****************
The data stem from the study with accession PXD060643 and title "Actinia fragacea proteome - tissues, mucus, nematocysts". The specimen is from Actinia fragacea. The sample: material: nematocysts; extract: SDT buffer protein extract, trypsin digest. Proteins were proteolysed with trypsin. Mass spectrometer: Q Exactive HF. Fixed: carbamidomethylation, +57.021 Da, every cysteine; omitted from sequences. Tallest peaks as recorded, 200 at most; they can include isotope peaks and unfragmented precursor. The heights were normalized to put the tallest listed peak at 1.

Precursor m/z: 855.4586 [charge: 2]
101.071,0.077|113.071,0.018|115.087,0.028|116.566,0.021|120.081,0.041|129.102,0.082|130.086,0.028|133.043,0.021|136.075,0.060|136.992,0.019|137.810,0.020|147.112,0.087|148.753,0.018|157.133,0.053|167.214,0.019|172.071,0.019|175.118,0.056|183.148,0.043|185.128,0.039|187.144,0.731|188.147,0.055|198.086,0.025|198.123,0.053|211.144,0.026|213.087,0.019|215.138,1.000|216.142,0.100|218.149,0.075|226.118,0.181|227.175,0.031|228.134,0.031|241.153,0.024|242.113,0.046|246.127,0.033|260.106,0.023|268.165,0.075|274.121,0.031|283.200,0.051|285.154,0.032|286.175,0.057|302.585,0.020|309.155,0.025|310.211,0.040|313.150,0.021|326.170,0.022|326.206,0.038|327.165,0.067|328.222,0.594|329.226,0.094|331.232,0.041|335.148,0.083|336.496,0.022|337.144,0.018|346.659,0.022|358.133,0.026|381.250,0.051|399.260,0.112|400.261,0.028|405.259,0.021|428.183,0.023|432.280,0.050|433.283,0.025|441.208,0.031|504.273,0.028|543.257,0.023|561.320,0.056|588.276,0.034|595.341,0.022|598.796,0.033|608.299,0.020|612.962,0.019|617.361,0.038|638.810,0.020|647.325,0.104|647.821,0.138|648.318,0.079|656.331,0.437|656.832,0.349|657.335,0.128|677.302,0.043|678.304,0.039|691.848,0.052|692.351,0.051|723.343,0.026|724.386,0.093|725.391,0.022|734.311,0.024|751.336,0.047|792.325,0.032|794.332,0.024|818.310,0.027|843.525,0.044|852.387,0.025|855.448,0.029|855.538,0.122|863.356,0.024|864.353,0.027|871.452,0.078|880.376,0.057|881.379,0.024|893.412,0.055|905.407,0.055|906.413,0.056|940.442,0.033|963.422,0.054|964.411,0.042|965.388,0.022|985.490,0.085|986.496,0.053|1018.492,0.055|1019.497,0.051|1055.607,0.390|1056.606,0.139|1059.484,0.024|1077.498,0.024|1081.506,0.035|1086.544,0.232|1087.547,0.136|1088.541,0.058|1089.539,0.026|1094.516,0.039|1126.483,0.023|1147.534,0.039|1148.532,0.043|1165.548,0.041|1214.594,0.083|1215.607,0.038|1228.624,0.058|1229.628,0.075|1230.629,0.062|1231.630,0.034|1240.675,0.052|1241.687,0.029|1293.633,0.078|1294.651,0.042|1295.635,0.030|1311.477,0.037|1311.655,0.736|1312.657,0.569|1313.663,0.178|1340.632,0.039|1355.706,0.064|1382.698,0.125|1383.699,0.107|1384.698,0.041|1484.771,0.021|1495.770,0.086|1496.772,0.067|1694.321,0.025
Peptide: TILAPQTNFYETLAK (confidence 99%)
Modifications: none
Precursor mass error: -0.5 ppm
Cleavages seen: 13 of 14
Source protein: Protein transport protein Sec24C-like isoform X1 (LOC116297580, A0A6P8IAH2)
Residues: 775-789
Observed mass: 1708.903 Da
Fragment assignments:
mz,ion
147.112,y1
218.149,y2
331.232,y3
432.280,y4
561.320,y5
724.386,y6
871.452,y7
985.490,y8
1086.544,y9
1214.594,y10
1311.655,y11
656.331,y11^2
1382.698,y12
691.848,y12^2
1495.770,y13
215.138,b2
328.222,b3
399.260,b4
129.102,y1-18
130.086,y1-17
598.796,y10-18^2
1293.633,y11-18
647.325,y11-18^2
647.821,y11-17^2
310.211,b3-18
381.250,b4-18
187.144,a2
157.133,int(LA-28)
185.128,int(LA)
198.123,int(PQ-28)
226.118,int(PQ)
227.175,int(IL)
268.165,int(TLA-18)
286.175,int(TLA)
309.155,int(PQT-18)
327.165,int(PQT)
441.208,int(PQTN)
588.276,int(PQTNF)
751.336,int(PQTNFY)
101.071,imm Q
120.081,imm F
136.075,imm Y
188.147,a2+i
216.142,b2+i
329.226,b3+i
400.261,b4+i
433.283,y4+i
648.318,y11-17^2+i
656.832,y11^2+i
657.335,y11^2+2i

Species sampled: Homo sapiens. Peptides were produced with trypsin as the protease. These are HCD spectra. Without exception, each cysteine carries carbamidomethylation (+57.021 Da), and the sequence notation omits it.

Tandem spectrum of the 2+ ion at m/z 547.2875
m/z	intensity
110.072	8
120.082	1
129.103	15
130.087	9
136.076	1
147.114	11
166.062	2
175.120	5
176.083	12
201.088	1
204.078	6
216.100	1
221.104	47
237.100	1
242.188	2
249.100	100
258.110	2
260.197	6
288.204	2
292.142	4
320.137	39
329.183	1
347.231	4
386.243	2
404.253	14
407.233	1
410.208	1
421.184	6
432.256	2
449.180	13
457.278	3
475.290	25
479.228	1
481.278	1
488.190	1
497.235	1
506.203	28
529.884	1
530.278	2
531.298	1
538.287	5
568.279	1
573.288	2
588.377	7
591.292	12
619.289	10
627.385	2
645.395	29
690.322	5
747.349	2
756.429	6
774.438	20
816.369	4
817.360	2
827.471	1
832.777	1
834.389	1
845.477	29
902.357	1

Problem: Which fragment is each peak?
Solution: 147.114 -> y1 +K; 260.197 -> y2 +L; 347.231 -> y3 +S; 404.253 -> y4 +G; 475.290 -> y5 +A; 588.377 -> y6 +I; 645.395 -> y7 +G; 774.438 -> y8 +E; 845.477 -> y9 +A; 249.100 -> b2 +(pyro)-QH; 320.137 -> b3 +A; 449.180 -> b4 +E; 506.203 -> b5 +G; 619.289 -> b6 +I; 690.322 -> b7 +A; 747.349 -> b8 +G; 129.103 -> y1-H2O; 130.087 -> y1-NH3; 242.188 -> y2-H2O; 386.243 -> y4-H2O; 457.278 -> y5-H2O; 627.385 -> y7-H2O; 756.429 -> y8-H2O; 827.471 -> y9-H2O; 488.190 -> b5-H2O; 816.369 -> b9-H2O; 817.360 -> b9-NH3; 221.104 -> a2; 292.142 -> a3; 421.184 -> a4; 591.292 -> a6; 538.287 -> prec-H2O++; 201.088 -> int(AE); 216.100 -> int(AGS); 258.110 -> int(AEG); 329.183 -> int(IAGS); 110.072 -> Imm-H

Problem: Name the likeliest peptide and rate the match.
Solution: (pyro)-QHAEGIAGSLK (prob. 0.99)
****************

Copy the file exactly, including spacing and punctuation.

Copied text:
The data stem from the study with accession PXD060643 and title "Actinia fragacea proteome - tissues, mucus, nematocysts". The specimen is from Actinia fragacea. The sample: material: nematocysts; extract: SDT buffer protein extract, trypsin digest. Proteins were proteolysed with trypsin. Mass spectrometer: Q Exactive HF. Fixed: carbamidomethylation, +57.021 Da, every cysteine; omitted from sequences. Tallest peaks as recorded, 200 at most; they can include isotope peaks and unfragmented precursor. The heights were normalized to put the tallest listed peak at 1.

Precursor m/z: 855.4586 [charge: 2]
101.071,0.077|113.071,0.018|115.087,0.028|116.566,0.021|120.081,0.041|129.102,0.082|130.086,0.028|133.043,0.021|136.075,0.060|136.992,0.019|137.810,0.020|147.112,0.087|148.753,0.018|157.133,0.053|167.214,0.019|172.071,0.019|175.118,0.056|183.148,0.043|185.128,0.039|187.144,0.731|188.147,0.055|198.086,0.025|198.123,0.053|211.144,0.026|213.087,0.019|215.138,1.000|216.142,0.100|218.149,0.075|226.118,0.181|227.175,0.031|228.134,0.031|241.153,0.024|242.113,0.046|246.127,0.033|260.106,0.023|268.165,0.075|274.121,0.031|283.200,0.051|285.154,0.032|286.175,0.057|302.585,0.020|309.155,0.025|310.211,0.040|313.150,0.021|326.170,0.022|326.206,0.038|327.165,0.067|328.222,0.594|329.226,0.094|331.232,0.041|335.148,0.083|336.496,0.022|337.144,0.018|346.659,0.022|358.133,0.026|381.250,0.051|399.260,0.112|400.261,0.028|405.259,0.021|428.183,0.023|432.280,0.050|433.283,0.025|441.208,0.031|504.273,0.028|543.257,0.023|561.320,0.056|588.276,0.034|595.341,0.022|598.796,0.033|608.299,0.020|612.962,0.019|617.361,0.038|638.810,0.020|647.325,0.104|647.821,0.138|648.318,0.079|656.331,0.437|656.832,0.349|657.335,0.128|677.302,0.043|678.304,0.039|691.848,0.052|692.351,0.051|723.343,0.026|724.386,0.093|725.391,0.022|734.311,0.024|751.336,0.047|792.325,0.032|794.332,0.024|818.310,0.027|843.525,0.044|852.387,0.025|855.448,0.029|855.538,0.122|863.356,0.024|864.353,0.027|871.452,0.078|880.376,0.057|881.379,0.024|893.412,0.055|905.407,0.055|906.413,0.056|940.442,0.033|963.422,0.054|964.411,0.042|965.388,0.022|985.490,0.085|986.496,0.053|1018.492,0.055|1019.497,0.051|1055.607,0.390|1056.606,0.139|1059.484,0.024|1077.498,0.024|1081.506,0.035|1086.544,0.232|1087.547,0.136|1088.541,0.058|1089.539,0.026|1094.516,0.039|1126.483,0.023|1147.534,0.039|1148.532,0.043|1165.548,0.041|1214.594,0.083|1215.607,0.038|1228.624,0.058|1229.628,0.075|1230.629,0.062|1231.630,0.034|1240.675,0.052|1241.687,0.029|1293.633,0.078|1294.651,0.042|1295.635,0.030|1311.477,0.037|1311.655,0.736|1312.657,0.569|1313.663,0.178|1340.632,0.039|1355.706,0.064|1382.698,0.125|1383.699,0.107|1384.698,0.041|1484.771,0.021|1495.770,0.086|1496.772,0.067|1694.321,0.025
Peptide: TILAPQTNFYETLAK (confidence 99%)
Modifications: none
Precursor mass error: -0.5 ppm
Cleavages seen: 13 of 14
Source protein: Protein transport protein Sec24C-like isoform X1 (LOC116297580, A0A6P8IAH2)
Residues: 775-789
Observed mass: 1708.903 Da
Fragment assignments:
mz,ion
147.112,y1
218.149,y2
331.232,y3
432.280,y4
561.320,y5
724.386,y6
871.452,y7
985.490,y8
1086.544,y9
1214.594,y10
1311.655,y11
656.331,y11^2
1382.698,y12
691.848,y12^2
1495.770,y13
215.138,b2
328.222,b3
399.260,b4
129.102,y1-18
130.086,y1-17
598.796,y10-18^2
1293.633,y11-18
647.325,y11-18^2
647.821,y11-17^2
310.211,b3-18
381.250,b4-18
187.144,a2
157.133,int(LA-28)
185.128,int(LA)
198.123,int(PQ-28)
226.118,int(PQ)
227.175,int(IL)
268.165,int(TLA-18)
286.175,int(TLA)
309.155,int(PQT-18)
327.165,int(PQT)
441.208,int(PQTN)
588.276,int(PQTNF)
751.336,int(PQTNFY)
101.071,imm Q
120.081,imm F
136.075,imm Y
188.147,a2+i
216.142,b2+i
329.226,b3+i
400.261,b4+i
433.283,y4+i
648.318,y11-17^2+i
656.832,y11^2+i
657.335,y11^2+2i

Species sampled: Homo sapiens. Peptides were produced with trypsin as the protease. These are HCD spectra. Without exception, each cysteine carries carbamidomethylation (+57.021 Da), and the sequence notation omits it.

Tandem spectrum of the 2+ ion at m/z 547.2875
m/z	intensity
110.072	8
120.082	1
129.103	15
130.087	9
136.076	1
147.114	11
166.062	2
175.120	5
176.083	12
201.088	1
204.078	6
216.100	1
221.104	47
237.100	1
242.188	2
249.100	100
258.110	2
260.197	6
288.204	2
292.142	4
320.137	39
329.183	1
347.231	4
386.243	2
404.253	14
407.233	1
410.208	1
421.184	6
432.256	2
449.180	13
457.278	3
475.290	25
479.228	1
481.278	1
488.190	1
497.235	1
506.203	28
529.884	1
530.278	2
531.298	1
538.287	5
568.279	1
573.288	2
588.377	7
591.292	12
619.289	10
627.385	2
645.395	29
690.322	5
747.349	2
756.429	6
774.438	20
816.369	4
817.360	2
827.471	1
832.777	1
834.389	1
845.477	29
902.357	1

Problem: Which fragment is each peak?
Solution: 147.114 -> y1 +K; 260.197 -> y2 +L; 347.231 -> y3 +S; 404.253 -> y4 +G; 475.290 -> y5 +A; 588.377 -> y6 +I; 645.395 -> y7 +G; 774.438 -> y8 +E; 845.477 -> y9 +A; 249.100 -> b2 +(pyro)-QH; 320.137 -> b3 +A; 449.180 -> b4 +E; 506.203 -> b5 +G; 619.289 -> b6 +I; 690.322 -> b7 +A; 747.349 -> b8 +G; 129.103 -> y1-H2O; 130.087 -> y1-NH3; 242.188 -> y2-H2O; 386.243 -> y4-H2O; 457.278 -> y5-H2O; 627.385 -> y7-H2O; 756.429 -> y8-H2O; 827.471 -> y9-H2O; 488.190 -> b5-H2O; 816.369 -> b9-H2O; 817.360 -> b9-NH3; 221.104 -> a2; 292.142 -> a3; 421.184 -> a4; 591.292 -> a6; 538.287 -> prec-H2O++; 201.088 -> int(AE); 216.100 -> int(AGS); 258.110 -> int(AEG); 329.183 -> int(IAGS); 110.072 -> Imm-H

Problem: Name the likeliest peptide and rate the match.
Solution: (pyro)-QHAEGIAGSLK (prob. 0.99)